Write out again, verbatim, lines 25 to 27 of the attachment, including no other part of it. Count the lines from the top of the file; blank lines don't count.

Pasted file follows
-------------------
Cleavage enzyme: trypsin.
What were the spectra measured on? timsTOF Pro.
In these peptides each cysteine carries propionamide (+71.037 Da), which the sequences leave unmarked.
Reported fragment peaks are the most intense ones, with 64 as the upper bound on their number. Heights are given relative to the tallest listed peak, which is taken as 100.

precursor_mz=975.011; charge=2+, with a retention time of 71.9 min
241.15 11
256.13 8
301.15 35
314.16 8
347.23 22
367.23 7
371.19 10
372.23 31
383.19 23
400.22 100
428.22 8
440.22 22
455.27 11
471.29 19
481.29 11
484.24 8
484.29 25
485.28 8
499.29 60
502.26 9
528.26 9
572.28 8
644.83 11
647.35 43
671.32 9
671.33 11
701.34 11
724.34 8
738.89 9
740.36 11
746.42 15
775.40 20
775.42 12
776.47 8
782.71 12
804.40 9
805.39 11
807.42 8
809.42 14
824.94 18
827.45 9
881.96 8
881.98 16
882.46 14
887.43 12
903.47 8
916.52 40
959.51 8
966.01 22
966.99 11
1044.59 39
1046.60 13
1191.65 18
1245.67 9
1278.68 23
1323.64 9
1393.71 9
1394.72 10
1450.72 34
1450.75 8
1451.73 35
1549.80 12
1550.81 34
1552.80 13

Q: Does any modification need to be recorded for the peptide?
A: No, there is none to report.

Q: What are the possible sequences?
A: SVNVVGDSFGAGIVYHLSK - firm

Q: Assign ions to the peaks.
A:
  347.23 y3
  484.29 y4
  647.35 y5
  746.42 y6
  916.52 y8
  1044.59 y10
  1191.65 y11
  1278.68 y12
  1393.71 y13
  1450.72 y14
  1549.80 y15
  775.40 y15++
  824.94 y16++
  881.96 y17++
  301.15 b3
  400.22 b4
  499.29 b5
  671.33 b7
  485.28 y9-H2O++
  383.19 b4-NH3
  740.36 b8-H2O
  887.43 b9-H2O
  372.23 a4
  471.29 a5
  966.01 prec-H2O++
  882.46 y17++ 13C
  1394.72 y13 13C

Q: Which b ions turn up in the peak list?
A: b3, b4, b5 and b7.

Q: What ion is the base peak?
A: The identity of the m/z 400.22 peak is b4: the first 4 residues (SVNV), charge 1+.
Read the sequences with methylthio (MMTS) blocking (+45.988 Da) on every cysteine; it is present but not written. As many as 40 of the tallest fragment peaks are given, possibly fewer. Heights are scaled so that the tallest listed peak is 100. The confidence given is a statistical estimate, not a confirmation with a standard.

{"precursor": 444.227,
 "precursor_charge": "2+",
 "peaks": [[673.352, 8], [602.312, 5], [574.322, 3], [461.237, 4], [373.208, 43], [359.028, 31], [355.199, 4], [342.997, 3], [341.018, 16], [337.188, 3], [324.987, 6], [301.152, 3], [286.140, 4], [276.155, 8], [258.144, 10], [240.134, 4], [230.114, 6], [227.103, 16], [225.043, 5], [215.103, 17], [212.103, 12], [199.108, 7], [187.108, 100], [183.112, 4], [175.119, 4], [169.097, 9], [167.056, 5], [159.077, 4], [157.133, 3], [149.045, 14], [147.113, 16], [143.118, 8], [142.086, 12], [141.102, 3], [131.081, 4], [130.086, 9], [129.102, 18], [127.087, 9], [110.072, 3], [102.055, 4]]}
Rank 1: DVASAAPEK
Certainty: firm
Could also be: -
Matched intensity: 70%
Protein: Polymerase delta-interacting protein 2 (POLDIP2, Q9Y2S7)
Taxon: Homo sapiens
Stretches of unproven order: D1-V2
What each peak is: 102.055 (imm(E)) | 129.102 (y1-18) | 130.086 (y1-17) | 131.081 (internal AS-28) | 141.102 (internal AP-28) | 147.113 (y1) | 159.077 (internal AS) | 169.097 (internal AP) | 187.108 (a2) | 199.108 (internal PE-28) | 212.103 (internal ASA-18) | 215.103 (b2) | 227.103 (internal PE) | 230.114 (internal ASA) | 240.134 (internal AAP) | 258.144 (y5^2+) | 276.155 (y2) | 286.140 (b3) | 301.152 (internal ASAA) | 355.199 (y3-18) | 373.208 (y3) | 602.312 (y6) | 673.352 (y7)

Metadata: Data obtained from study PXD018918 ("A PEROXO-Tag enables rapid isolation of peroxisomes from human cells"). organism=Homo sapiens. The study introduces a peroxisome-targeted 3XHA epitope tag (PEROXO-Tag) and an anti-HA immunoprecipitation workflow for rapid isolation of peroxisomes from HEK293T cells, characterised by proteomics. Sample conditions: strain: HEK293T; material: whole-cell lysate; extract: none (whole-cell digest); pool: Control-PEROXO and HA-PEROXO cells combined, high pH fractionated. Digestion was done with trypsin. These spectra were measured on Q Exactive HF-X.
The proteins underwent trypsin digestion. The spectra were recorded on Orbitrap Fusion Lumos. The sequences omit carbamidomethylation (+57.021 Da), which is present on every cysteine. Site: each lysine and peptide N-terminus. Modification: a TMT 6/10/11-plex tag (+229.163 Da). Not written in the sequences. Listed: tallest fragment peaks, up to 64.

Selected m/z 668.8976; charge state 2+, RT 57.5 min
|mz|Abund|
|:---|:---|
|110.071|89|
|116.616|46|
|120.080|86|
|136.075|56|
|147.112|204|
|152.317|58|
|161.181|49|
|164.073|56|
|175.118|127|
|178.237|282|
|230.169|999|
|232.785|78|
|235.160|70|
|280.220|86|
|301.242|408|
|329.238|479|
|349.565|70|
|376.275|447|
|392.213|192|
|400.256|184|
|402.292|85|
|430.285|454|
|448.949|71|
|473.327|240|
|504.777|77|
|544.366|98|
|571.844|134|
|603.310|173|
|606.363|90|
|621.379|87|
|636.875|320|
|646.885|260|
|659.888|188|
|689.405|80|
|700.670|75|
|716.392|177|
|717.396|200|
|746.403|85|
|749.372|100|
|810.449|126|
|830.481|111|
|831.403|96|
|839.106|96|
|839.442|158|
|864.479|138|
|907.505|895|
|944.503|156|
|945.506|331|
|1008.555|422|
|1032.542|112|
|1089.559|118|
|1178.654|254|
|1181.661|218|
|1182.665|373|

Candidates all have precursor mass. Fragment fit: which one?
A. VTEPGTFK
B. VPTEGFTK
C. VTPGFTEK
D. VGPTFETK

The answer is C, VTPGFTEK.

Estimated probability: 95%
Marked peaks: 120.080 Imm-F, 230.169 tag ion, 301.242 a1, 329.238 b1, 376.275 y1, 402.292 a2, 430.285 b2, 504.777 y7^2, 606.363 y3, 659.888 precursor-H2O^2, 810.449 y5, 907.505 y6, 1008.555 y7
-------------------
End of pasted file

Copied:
502.26 9
528.26 9
572.28 8